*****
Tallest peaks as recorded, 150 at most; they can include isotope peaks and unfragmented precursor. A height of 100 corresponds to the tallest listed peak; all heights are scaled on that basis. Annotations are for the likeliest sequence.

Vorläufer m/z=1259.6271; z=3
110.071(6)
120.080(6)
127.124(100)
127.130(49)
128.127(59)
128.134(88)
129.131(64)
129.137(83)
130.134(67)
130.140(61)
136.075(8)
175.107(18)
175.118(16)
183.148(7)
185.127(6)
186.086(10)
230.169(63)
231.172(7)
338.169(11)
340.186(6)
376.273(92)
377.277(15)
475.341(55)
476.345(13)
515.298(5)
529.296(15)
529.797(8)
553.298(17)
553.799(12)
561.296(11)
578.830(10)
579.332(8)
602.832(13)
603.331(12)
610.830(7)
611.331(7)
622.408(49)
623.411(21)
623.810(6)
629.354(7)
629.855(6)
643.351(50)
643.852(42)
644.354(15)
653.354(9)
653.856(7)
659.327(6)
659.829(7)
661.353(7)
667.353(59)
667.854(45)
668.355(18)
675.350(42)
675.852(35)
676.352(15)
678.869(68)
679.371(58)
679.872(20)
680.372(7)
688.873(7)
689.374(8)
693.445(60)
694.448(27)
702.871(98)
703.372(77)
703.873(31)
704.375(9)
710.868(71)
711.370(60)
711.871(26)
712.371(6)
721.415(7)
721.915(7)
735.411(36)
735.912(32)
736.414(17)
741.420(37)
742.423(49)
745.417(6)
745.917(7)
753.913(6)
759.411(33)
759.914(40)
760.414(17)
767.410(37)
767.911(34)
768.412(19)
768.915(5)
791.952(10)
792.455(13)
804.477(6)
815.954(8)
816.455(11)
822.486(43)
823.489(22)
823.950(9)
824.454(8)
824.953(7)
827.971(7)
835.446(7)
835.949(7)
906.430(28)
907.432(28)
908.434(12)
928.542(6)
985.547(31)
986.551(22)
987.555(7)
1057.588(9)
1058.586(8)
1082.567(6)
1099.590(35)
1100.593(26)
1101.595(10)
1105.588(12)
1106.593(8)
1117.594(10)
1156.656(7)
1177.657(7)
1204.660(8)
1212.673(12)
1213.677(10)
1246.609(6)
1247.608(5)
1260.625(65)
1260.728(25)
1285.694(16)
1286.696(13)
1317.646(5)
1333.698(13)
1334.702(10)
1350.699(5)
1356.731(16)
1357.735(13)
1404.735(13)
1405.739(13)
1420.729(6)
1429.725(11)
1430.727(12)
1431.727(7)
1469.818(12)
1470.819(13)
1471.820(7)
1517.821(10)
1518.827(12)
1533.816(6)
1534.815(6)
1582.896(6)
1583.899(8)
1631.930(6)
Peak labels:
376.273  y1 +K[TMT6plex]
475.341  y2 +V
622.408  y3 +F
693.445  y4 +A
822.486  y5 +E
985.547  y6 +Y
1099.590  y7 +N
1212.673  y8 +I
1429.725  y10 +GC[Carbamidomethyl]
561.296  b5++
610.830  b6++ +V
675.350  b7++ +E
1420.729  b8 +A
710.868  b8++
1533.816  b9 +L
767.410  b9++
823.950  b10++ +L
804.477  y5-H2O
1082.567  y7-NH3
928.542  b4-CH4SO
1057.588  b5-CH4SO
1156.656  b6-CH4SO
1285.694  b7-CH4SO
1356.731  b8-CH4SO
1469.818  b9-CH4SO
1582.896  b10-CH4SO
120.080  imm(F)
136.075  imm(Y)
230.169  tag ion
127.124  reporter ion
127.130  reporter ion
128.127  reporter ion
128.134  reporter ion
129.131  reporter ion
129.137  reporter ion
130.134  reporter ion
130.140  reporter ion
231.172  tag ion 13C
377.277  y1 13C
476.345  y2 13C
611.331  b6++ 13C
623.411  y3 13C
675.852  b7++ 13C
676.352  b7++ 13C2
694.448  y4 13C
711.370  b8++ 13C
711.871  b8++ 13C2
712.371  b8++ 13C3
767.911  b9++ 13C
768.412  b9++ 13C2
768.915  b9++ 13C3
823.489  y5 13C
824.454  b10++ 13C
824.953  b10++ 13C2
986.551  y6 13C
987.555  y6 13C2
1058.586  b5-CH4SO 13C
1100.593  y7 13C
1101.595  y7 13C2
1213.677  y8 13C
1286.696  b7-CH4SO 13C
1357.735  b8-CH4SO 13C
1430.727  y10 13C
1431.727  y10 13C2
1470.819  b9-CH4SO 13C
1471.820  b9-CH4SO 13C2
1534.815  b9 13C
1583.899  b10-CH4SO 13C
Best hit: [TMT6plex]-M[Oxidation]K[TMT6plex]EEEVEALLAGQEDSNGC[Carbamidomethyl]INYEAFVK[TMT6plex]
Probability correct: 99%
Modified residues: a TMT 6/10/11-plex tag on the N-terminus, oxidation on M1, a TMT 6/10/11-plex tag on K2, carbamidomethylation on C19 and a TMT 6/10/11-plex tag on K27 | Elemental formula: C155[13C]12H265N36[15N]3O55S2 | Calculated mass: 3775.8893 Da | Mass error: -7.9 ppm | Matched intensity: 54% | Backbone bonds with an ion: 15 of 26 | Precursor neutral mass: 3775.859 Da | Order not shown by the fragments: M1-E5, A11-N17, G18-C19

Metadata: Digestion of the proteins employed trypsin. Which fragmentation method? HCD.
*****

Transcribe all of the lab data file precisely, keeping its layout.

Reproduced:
Tallest peaks as recorded, 150 at most; they can include isotope peaks and unfragmented precursor. A height of 100 corresponds to the tallest listed peak; all heights are scaled on that basis. Annotations are for the likeliest sequence.

Vorläufer m/z=1259.6271; z=3
110.071(6)
120.080(6)
127.124(100)
127.130(49)
128.127(59)
128.134(88)
129.131(64)
129.137(83)
130.134(67)
130.140(61)
136.075(8)
175.107(18)
175.118(16)
183.148(7)
185.127(6)
186.086(10)
230.169(63)
231.172(7)
338.169(11)
340.186(6)
376.273(92)
377.277(15)
475.341(55)
476.345(13)
515.298(5)
529.296(15)
529.797(8)
553.298(17)
553.799(12)
561.296(11)
578.830(10)
579.332(8)
602.832(13)
603.331(12)
610.830(7)
611.331(7)
622.408(49)
623.411(21)
623.810(6)
629.354(7)
629.855(6)
643.351(50)
643.852(42)
644.354(15)
653.354(9)
653.856(7)
659.327(6)
659.829(7)
661.353(7)
667.353(59)
667.854(45)
668.355(18)
675.350(42)
675.852(35)
676.352(15)
678.869(68)
679.371(58)
679.872(20)
680.372(7)
688.873(7)
689.374(8)
693.445(60)
694.448(27)
702.871(98)
703.372(77)
703.873(31)
704.375(9)
710.868(71)
711.370(60)
711.871(26)
712.371(6)
721.415(7)
721.915(7)
735.411(36)
735.912(32)
736.414(17)
741.420(37)
742.423(49)
745.417(6)
745.917(7)
753.913(6)
759.411(33)
759.914(40)
760.414(17)
767.410(37)
767.911(34)
768.412(19)
768.915(5)
791.952(10)
792.455(13)
804.477(6)
815.954(8)
816.455(11)
822.486(43)
823.489(22)
823.950(9)
824.454(8)
824.953(7)
827.971(7)
835.446(7)
835.949(7)
906.430(28)
907.432(28)
908.434(12)
928.542(6)
985.547(31)
986.551(22)
987.555(7)
1057.588(9)
1058.586(8)
1082.567(6)
1099.590(35)
1100.593(26)
1101.595(10)
1105.588(12)
1106.593(8)
1117.594(10)
1156.656(7)
1177.657(7)
1204.660(8)
1212.673(12)
1213.677(10)
1246.609(6)
1247.608(5)
1260.625(65)
1260.728(25)
1285.694(16)
1286.696(13)
1317.646(5)
1333.698(13)
1334.702(10)
1350.699(5)
1356.731(16)
1357.735(13)
1404.735(13)
1405.739(13)
1420.729(6)
1429.725(11)
1430.727(12)
1431.727(7)
1469.818(12)
1470.819(13)
1471.820(7)
1517.821(10)
1518.827(12)
1533.816(6)
1534.815(6)
1582.896(6)
1583.899(8)
1631.930(6)
Peak labels:
376.273  y1 +K[TMT6plex]
475.341  y2 +V
622.408  y3 +F
693.445  y4 +A
822.486  y5 +E
985.547  y6 +Y
1099.590  y7 +N
1212.673  y8 +I
1429.725  y10 +GC[Carbamidomethyl]
561.296  b5++
610.830  b6++ +V
675.350  b7++ +E
1420.729  b8 +A
710.868  b8++
1533.816  b9 +L
767.410  b9++
823.950  b10++ +L
804.477  y5-H2O
1082.567  y7-NH3
928.542  b4-CH4SO
1057.588  b5-CH4SO
1156.656  b6-CH4SO
1285.694  b7-CH4SO
1356.731  b8-CH4SO
1469.818  b9-CH4SO
1582.896  b10-CH4SO
120.080  imm(F)
136.075  imm(Y)
230.169  tag ion
127.124  reporter ion
127.130  reporter ion
128.127  reporter ion
128.134  reporter ion
129.131  reporter ion
129.137  reporter ion
130.134  reporter ion
130.140  reporter ion
231.172  tag ion 13C
377.277  y1 13C
476.345  y2 13C
611.331  b6++ 13C
623.411  y3 13C
675.852  b7++ 13C
676.352  b7++ 13C2
694.448  y4 13C
711.370  b8++ 13C
711.871  b8++ 13C2
712.371  b8++ 13C3
767.911  b9++ 13C
768.412  b9++ 13C2
768.915  b9++ 13C3
823.489  y5 13C
824.454  b10++ 13C
824.953  b10++ 13C2
986.551  y6 13C
987.555  y6 13C2
1058.586  b5-CH4SO 13C
1100.593  y7 13C
1101.595  y7 13C2
1213.677  y8 13C
1286.696  b7-CH4SO 13C
1357.735  b8-CH4SO 13C
1430.727  y10 13C
1431.727  y10 13C2
1470.819  b9-CH4SO 13C
1471.820  b9-CH4SO 13C2
1534.815  b9 13C
1583.899  b10-CH4SO 13C
Best hit: [TMT6plex]-M[Oxidation]K[TMT6plex]EEEVEALLAGQEDSNGC[Carbamidomethyl]INYEAFVK[TMT6plex]
Probability correct: 99%
Modified residues: a TMT 6/10/11-plex tag on the N-terminus, oxidation on M1, a TMT 6/10/11-plex tag on K2, carbamidomethylation on C19 and a TMT 6/10/11-plex tag on K27 | Elemental formula: C155[13C]12H265N36[15N]3O55S2 | Calculated mass: 3775.8893 Da | Mass error: -7.9 ppm | Matched intensity: 54% | Backbone bonds with an ion: 15 of 26 | Precursor neutral mass: 3775.859 Da | Order not shown by the fragments: M1-E5, A11-N17, G18-C19

Metadata: Digestion of the proteins employed trypsin. Which fragmentation method? HCD.